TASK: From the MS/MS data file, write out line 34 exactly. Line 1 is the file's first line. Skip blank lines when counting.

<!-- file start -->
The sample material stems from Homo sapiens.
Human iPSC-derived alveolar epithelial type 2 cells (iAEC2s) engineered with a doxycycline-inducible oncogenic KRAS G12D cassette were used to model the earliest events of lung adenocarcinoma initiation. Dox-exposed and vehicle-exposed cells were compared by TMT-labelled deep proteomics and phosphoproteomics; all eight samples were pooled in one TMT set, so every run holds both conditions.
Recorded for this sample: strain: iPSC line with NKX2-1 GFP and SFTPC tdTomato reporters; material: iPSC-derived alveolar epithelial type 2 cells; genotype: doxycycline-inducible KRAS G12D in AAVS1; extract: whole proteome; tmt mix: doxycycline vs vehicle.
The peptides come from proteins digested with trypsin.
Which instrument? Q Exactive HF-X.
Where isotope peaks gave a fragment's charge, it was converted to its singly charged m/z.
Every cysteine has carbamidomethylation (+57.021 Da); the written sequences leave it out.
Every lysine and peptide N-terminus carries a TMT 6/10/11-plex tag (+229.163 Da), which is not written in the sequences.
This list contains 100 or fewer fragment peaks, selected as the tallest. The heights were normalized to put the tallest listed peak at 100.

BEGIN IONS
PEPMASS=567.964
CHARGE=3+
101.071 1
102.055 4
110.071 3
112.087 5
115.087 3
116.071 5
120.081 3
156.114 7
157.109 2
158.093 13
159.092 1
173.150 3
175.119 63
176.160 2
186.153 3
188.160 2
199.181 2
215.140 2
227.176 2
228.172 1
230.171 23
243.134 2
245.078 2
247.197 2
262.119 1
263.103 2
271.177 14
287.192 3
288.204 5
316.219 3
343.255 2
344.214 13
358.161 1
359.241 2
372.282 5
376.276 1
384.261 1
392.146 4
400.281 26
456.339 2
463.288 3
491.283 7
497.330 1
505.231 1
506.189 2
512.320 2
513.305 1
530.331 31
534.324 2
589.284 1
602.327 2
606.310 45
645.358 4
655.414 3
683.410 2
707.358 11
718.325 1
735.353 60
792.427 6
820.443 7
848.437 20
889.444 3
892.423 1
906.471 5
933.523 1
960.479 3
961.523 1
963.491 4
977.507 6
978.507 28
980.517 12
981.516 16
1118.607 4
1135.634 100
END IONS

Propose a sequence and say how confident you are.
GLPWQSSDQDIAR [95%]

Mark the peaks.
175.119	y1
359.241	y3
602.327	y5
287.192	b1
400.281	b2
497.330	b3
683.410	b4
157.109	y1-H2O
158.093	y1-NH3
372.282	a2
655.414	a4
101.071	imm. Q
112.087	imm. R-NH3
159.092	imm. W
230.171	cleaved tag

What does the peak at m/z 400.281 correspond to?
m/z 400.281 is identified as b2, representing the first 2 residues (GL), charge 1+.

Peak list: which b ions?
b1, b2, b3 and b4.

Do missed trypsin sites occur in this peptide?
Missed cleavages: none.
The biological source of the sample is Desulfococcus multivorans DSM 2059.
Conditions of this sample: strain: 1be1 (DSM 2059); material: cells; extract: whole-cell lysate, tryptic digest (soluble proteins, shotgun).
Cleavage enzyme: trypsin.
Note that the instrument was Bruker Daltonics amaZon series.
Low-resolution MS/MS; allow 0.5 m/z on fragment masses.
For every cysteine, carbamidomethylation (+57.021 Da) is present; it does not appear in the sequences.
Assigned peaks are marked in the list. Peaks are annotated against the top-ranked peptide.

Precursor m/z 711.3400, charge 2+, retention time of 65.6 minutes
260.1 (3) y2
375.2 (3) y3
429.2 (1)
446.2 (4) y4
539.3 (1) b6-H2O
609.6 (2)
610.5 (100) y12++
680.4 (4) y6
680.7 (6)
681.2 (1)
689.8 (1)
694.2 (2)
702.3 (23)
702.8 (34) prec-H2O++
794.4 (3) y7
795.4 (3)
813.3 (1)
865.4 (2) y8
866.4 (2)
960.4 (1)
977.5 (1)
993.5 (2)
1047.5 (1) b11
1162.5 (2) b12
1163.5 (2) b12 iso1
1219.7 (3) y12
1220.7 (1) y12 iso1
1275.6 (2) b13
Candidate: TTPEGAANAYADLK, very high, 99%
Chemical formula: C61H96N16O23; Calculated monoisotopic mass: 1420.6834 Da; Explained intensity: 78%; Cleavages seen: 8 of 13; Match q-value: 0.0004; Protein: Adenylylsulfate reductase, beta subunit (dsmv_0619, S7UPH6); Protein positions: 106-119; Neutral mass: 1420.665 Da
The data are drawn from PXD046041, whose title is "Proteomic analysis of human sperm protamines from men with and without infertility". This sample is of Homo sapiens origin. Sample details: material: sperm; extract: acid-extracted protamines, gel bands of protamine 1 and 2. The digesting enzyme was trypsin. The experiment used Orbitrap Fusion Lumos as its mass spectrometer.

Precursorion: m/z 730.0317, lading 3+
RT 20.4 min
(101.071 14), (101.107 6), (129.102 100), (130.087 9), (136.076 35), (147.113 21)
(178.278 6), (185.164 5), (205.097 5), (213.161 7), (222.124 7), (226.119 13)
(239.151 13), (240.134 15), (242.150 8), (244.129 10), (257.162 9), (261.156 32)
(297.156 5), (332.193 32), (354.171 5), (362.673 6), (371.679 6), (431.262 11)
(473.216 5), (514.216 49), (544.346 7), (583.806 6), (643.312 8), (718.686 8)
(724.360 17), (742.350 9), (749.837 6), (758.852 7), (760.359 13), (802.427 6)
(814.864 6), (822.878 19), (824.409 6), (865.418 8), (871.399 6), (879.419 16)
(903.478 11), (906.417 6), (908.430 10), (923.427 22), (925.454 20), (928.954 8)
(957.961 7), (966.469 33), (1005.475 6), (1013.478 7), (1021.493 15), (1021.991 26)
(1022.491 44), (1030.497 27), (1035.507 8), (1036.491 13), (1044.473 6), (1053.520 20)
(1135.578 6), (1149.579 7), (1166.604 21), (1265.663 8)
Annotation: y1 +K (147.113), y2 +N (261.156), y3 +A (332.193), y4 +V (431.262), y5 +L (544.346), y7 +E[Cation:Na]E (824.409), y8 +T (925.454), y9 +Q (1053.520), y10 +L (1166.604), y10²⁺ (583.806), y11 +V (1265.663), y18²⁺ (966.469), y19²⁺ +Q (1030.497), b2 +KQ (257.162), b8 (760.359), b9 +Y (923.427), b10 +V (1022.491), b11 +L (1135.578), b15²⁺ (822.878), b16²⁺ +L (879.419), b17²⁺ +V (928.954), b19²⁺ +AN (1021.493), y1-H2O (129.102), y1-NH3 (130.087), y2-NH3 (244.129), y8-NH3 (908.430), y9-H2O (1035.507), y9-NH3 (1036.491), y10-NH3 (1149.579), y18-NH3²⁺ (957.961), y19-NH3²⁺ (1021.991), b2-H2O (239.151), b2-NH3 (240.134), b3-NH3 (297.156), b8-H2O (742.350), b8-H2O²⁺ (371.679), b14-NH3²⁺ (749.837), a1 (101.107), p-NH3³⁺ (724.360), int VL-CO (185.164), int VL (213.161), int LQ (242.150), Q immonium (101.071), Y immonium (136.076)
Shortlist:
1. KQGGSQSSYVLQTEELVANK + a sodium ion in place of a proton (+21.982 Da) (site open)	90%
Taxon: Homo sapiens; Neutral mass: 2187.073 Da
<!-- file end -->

243.134 2